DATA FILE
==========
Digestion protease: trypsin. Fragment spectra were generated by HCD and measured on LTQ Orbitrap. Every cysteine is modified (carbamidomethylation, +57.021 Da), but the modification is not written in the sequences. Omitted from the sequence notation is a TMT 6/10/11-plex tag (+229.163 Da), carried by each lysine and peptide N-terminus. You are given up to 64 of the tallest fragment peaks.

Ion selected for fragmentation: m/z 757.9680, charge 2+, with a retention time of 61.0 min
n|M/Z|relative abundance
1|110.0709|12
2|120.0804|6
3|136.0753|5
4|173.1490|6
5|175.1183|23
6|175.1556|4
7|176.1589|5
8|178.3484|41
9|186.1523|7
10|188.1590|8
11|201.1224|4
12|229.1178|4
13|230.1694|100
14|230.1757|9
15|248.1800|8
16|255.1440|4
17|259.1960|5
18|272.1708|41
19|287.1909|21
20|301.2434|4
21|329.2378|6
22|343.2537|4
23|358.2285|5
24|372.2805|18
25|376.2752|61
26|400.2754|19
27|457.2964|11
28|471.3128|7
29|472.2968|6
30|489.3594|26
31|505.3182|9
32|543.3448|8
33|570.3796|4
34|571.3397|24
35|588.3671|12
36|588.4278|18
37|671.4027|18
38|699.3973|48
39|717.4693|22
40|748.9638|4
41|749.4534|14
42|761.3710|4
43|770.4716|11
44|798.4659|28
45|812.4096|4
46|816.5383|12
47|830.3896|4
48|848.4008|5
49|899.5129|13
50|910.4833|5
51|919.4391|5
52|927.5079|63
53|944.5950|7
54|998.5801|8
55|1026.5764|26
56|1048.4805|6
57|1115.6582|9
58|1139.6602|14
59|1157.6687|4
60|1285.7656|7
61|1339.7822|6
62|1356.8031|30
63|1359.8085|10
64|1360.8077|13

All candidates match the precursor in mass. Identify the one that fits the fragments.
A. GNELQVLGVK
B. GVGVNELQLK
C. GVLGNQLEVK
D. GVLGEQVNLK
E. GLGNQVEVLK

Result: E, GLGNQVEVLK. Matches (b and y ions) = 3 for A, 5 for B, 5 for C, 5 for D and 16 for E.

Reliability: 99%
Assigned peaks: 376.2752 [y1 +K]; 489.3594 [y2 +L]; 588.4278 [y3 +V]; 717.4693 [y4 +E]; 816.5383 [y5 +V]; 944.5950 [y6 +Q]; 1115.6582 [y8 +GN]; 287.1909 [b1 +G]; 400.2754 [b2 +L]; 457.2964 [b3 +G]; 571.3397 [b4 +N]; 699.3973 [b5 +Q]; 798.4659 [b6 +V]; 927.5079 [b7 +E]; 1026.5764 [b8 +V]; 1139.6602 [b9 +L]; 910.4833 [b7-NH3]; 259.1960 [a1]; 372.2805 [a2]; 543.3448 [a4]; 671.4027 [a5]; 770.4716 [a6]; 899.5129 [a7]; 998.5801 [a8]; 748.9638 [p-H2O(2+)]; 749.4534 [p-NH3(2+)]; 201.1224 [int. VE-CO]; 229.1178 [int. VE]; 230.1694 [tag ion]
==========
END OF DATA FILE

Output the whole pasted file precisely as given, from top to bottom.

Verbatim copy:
Digestion protease: trypsin. Fragment spectra were generated by HCD and measured on LTQ Orbitrap. Every cysteine is modified (carbamidomethylation, +57.021 Da), but the modification is not written in the sequences. Omitted from the sequence notation is a TMT 6/10/11-plex tag (+229.163 Da), carried by each lysine and peptide N-terminus. You are given up to 64 of the tallest fragment peaks.

Ion selected for fragmentation: m/z 757.9680, charge 2+, with a retention time of 61.0 min
n|M/Z|relative abundance
1|110.0709|12
2|120.0804|6
3|136.0753|5
4|173.1490|6
5|175.1183|23
6|175.1556|4
7|176.1589|5
8|178.3484|41
9|186.1523|7
10|188.1590|8
11|201.1224|4
12|229.1178|4
13|230.1694|100
14|230.1757|9
15|248.1800|8
16|255.1440|4
17|259.1960|5
18|272.1708|41
19|287.1909|21
20|301.2434|4
21|329.2378|6
22|343.2537|4
23|358.2285|5
24|372.2805|18
25|376.2752|61
26|400.2754|19
27|457.2964|11
28|471.3128|7
29|472.2968|6
30|489.3594|26
31|505.3182|9
32|543.3448|8
33|570.3796|4
34|571.3397|24
35|588.3671|12
36|588.4278|18
37|671.4027|18
38|699.3973|48
39|717.4693|22
40|748.9638|4
41|749.4534|14
42|761.3710|4
43|770.4716|11
44|798.4659|28
45|812.4096|4
46|816.5383|12
47|830.3896|4
48|848.4008|5
49|899.5129|13
50|910.4833|5
51|919.4391|5
52|927.5079|63
53|944.5950|7
54|998.5801|8
55|1026.5764|26
56|1048.4805|6
57|1115.6582|9
58|1139.6602|14
59|1157.6687|4
60|1285.7656|7
61|1339.7822|6
62|1356.8031|30
63|1359.8085|10
64|1360.8077|13

All candidates match the precursor in mass. Identify the one that fits the fragments.
A. GNELQVLGVK
B. GVGVNELQLK
C. GVLGNQLEVK
D. GVLGEQVNLK
E. GLGNQVEVLK

Result: E, GLGNQVEVLK. Matches (b and y ions) = 3 for A, 5 for B, 5 for C, 5 for D and 16 for E.

Reliability: 99%
Assigned peaks: 376.2752 [y1 +K]; 489.3594 [y2 +L]; 588.4278 [y3 +V]; 717.4693 [y4 +E]; 816.5383 [y5 +V]; 944.5950 [y6 +Q]; 1115.6582 [y8 +GN]; 287.1909 [b1 +G]; 400.2754 [b2 +L]; 457.2964 [b3 +G]; 571.3397 [b4 +N]; 699.3973 [b5 +Q]; 798.4659 [b6 +V]; 927.5079 [b7 +E]; 1026.5764 [b8 +V]; 1139.6602 [b9 +L]; 910.4833 [b7-NH3]; 259.1960 [a1]; 372.2805 [a2]; 543.3448 [a4]; 671.4027 [a5]; 770.4716 [a6]; 899.5129 [a7]; 998.5801 [a8]; 748.9638 [p-H2O(2+)]; 749.4534 [p-NH3(2+)]; 201.1224 [int. VE-CO]; 229.1178 [int. VE]; 230.1694 [tag ion]